In my usual way, I've written the pattern to be friendly to newer sock knitters, and I've also written it so that you can work on DPNs, magic loop or two circulars. There are three sizes: itty-bitty newborn, a 6 month size, and a 9-12 month-ish size.

Although I don't have a baby handy to model them, I can confidently say that the 6 month size is a little small on the dog...

Download the pattern for free, from Ravelry.

Thursday, June 26, 2014

New blocking tool: Signature Blocking Cloth

My friends at Signature have recently released a new product: a blocking cloth. It's got grid-lines woven in, at one inch intervals.

I love this thing. I don't know about you, but I struggle with straight lines. Especially when pinning out pieces for blocking.

This week, I blocked a tank top for a friend of mine. It has a lovely lace edge, and I offered to block it so that the points of the scallops were nicely shaped. (She doesn't have the pins and mats that I do.)

I carefully pinned it out by hand, eyeing the edge to make it straight.

I unpinned it, and got an edge that I thought looked pretty good, until I laid it on the blocking cloth. Holy curvy edge, Batman!

So I repinned it, using the 1 inch gridlines as a guide.

Look, Ma! A straight edge. In addition, the grid provided me a very easy way to make sure I had pinned the piece out to the right width, too.


The cloth is colorfast and washable, and sits nicely on top of your blocking mats (or floor, or bed, or whatever you're using for a blocking surface).

My blocking surface?

Yup, that's the dog's crate.

This is the sort of thing you do when you live in an apartment. (And yes, we do move the mat when the dog is actually in the crate.)

Monday, June 23, 2014

Not socks: the return of the Pi shawl

I've just wrapped up a pretty major project: a book about Custom Fit socks. I've shipped off the box of samples for photography, and mailed the manuscript to the editor, and so now it's time to work on something else for a while. (The publication date is the middle of next year, so I'll thank you in advance for your patience...) Between my book and some other design projects, I've knitted nothing but socks since November, and I was desperate to cast on something that wasn't socks.

So, firmly not socks... a Pi shawl design.

I've designed a couple of circular Pi shawls over the years... one using Shetland stitch patterns, and the epic Snowflower project, published in the now-defunct Yarn Forward Magazine in 2010 or so. Both samples have been lost, sadly. (The Snowflower was cashmere, too, damn it.)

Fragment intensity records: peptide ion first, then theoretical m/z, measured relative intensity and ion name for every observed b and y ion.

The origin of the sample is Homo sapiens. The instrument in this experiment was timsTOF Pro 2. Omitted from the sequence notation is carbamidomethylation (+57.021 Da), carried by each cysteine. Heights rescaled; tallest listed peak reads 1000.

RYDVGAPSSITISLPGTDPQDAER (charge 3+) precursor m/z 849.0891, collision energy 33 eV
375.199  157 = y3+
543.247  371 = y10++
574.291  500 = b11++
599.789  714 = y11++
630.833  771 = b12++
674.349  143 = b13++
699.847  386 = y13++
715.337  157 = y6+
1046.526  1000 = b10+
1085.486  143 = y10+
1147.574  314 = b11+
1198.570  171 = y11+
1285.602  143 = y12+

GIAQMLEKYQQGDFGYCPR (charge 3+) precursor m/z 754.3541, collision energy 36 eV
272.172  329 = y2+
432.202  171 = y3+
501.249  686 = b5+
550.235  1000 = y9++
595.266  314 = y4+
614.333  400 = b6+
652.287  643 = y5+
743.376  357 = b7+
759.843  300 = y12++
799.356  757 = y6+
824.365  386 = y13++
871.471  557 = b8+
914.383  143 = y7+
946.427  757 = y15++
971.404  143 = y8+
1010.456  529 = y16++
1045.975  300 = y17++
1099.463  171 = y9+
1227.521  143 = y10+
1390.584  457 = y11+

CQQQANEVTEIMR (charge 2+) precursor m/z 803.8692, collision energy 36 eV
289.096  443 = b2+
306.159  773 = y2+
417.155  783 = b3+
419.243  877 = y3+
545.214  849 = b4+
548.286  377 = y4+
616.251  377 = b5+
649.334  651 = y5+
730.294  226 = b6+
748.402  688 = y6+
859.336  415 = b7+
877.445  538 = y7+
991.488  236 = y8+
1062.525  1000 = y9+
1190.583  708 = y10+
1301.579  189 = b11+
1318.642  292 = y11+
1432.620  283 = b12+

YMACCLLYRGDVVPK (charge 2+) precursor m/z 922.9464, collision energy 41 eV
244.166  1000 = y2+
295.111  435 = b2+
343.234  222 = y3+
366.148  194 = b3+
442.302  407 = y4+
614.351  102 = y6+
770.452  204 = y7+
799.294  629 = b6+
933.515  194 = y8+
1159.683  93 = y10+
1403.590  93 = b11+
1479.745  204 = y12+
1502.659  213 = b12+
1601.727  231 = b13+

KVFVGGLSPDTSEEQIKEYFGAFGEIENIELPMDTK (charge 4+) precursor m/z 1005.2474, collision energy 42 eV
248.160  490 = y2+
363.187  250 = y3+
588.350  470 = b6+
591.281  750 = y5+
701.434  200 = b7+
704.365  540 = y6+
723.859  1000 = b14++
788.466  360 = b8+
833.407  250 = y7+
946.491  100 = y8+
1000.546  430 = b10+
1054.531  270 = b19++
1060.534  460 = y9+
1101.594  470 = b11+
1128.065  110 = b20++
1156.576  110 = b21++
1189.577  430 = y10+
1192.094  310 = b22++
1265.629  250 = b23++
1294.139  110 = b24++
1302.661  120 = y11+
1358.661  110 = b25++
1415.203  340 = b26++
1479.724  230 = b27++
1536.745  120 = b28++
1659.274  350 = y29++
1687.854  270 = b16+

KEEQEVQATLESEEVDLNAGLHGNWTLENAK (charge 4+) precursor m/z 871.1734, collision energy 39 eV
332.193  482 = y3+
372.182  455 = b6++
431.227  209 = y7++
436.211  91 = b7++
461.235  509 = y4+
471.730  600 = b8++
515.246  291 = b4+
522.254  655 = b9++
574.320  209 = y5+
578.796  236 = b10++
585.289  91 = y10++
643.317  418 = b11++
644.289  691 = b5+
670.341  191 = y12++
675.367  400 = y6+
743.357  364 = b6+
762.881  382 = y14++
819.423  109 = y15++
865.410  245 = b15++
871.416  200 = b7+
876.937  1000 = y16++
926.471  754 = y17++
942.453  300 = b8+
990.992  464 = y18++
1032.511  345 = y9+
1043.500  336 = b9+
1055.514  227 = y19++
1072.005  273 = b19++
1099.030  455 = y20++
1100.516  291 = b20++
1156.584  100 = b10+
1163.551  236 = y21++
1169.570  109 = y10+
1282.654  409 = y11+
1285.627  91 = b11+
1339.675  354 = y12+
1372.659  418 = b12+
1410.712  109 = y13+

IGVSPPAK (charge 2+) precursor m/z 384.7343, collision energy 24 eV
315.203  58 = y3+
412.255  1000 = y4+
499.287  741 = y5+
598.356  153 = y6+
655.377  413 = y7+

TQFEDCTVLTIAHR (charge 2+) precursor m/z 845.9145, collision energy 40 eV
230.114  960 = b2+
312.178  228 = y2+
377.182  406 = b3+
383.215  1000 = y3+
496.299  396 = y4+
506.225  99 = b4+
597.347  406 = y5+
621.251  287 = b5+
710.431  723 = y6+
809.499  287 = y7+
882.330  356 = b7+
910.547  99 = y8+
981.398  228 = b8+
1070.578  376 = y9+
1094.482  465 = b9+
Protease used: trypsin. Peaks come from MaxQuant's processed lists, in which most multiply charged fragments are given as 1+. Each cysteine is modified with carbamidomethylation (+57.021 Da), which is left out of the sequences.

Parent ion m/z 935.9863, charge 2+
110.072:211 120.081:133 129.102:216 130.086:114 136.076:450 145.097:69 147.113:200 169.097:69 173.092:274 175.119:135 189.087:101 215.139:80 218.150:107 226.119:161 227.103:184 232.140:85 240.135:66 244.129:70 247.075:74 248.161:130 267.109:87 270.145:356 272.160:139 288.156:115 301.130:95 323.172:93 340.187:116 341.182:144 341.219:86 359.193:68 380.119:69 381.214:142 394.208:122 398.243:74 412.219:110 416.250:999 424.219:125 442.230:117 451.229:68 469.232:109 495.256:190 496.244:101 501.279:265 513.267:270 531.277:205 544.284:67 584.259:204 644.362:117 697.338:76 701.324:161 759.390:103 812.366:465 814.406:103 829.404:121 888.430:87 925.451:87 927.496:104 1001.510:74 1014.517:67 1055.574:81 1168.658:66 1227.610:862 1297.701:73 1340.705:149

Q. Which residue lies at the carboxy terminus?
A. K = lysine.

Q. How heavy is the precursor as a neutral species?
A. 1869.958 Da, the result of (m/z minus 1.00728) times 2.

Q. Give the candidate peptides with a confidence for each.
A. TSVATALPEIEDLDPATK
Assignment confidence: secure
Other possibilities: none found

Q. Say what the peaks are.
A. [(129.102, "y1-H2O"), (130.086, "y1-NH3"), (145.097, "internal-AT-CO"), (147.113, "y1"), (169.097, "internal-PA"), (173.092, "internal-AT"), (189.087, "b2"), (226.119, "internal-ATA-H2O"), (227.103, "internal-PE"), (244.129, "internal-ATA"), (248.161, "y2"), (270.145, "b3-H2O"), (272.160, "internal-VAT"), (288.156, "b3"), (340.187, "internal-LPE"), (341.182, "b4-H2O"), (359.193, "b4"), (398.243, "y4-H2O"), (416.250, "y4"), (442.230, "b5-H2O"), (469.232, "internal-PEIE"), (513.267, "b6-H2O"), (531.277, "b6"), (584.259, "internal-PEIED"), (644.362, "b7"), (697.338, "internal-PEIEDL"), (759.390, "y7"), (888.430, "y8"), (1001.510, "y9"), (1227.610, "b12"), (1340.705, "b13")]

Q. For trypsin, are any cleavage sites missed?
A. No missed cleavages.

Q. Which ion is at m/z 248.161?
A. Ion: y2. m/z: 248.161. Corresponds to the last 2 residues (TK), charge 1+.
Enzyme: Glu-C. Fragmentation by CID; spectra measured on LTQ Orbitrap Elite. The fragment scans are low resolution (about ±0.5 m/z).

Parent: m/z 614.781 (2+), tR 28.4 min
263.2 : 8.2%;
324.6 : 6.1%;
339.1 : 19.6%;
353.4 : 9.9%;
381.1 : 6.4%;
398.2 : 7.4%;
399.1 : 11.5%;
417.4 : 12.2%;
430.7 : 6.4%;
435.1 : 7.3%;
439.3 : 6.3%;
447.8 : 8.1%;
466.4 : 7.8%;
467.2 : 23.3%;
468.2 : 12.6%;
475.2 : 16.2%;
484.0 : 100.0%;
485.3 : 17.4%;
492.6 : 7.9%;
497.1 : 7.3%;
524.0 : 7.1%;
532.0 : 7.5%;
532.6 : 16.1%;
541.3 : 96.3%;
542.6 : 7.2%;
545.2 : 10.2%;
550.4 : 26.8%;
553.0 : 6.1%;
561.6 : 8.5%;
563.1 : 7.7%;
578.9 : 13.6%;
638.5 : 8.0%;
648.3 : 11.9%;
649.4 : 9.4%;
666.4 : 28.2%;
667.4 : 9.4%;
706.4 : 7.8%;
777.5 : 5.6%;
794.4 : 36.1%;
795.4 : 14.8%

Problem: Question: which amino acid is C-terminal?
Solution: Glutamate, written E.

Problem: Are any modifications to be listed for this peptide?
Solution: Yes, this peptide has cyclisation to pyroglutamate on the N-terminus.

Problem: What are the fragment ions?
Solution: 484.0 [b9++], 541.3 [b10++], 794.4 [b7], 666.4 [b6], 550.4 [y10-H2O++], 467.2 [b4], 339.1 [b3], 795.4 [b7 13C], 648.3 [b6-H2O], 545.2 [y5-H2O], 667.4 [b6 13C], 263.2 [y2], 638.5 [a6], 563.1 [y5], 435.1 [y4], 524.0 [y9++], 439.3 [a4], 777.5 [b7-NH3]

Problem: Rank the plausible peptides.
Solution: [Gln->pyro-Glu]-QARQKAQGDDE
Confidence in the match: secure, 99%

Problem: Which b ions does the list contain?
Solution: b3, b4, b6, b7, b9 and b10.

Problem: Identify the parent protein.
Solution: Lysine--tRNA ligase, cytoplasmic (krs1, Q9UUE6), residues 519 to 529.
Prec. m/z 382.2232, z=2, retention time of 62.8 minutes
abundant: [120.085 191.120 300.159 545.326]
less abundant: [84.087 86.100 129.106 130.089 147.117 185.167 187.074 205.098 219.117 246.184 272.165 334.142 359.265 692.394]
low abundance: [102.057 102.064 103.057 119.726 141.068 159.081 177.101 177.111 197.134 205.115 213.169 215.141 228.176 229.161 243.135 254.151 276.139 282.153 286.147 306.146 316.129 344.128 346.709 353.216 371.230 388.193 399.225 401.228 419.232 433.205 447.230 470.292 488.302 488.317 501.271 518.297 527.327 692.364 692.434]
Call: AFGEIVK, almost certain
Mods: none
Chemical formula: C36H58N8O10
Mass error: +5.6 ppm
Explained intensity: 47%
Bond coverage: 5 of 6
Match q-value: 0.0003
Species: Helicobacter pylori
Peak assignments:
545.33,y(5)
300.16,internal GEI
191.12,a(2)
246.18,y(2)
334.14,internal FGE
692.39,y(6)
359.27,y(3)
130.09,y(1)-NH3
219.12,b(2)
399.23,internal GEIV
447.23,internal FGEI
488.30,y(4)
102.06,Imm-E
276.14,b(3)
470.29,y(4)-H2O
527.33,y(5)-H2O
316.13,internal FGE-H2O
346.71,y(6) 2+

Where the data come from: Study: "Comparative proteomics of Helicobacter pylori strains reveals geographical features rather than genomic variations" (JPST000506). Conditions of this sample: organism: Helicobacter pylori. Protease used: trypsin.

I learned some important lessons with those two designs. I learned that the piece needs to be pretty big. Although Shetland Skies is pretty, it's a bit too small to be easily worn.

And I learned that if you're going to knit a big piece, if you use a laceweight yarn, you'll be at it for a while... the Snowflower sample took about three weeks of very dedicated knitting, and about 1200 yds of yarn.

But I also learned that I love the concept.

It's all based on the mathematical relationship between the radius and the circumference of the circle... hence "Pi".

Now, as Ms. Zimmermann says, you barely need a pattern for this thing... you start at the centre with 9 stitches, and there are only six shaping rounds. Every so often, you simple double the stitch count, with a round of (yo, k1). You can make a plain one, or a very simply patterned one. Or you can go to town, as I have done, and apply your own patterns.

This new version is an update... rethinking... extension... expansion... of the Snowflower concept. Although in a heavier yarn this time - indigodragonfly's earth-shatteringly delicious UberMerGoat merino cashmere DK weight, in Cumberbacchanal -- so hopefully it won't take quite as long.

Very happy with it so far.

As soon as the pattern is ready, I'll let you know.

And if you're interested in designing your own, I'm teaching a class on this at KnitCity in Vancouver this October.

Thursday, June 12, 2014

Camping. My Way.